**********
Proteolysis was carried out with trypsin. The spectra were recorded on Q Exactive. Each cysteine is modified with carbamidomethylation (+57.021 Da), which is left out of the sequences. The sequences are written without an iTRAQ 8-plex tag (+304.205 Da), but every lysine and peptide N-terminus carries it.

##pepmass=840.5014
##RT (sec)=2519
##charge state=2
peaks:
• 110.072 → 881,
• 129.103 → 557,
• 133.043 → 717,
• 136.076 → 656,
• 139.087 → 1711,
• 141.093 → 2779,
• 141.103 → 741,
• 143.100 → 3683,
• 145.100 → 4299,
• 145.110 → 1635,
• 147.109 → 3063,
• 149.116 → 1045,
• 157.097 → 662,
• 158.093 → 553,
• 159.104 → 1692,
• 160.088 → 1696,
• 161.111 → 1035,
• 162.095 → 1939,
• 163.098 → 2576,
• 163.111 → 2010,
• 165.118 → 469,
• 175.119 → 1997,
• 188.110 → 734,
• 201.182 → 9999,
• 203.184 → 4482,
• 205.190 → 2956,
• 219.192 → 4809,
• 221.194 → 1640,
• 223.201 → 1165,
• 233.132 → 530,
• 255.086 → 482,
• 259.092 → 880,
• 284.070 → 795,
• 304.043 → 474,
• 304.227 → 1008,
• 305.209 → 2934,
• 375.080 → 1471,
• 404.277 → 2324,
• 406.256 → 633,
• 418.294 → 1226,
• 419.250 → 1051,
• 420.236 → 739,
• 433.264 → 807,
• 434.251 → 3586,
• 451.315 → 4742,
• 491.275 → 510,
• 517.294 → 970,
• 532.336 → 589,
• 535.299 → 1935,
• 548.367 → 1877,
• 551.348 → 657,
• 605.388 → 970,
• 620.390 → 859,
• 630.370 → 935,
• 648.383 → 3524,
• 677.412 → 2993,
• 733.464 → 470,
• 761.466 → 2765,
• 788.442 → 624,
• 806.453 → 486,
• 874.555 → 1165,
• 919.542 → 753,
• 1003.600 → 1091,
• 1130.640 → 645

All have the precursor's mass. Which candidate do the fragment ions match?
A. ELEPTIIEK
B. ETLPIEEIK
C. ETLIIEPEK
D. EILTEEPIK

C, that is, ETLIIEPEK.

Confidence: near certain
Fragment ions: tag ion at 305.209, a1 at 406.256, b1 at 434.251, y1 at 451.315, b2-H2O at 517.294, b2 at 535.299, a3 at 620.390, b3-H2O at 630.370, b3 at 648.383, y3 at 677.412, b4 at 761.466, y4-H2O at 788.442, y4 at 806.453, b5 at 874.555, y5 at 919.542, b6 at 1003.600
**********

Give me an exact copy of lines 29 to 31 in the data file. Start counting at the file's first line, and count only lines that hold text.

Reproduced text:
• 201.182 → 9999,
• 203.184 → 4482,
• 205.190 → 2956,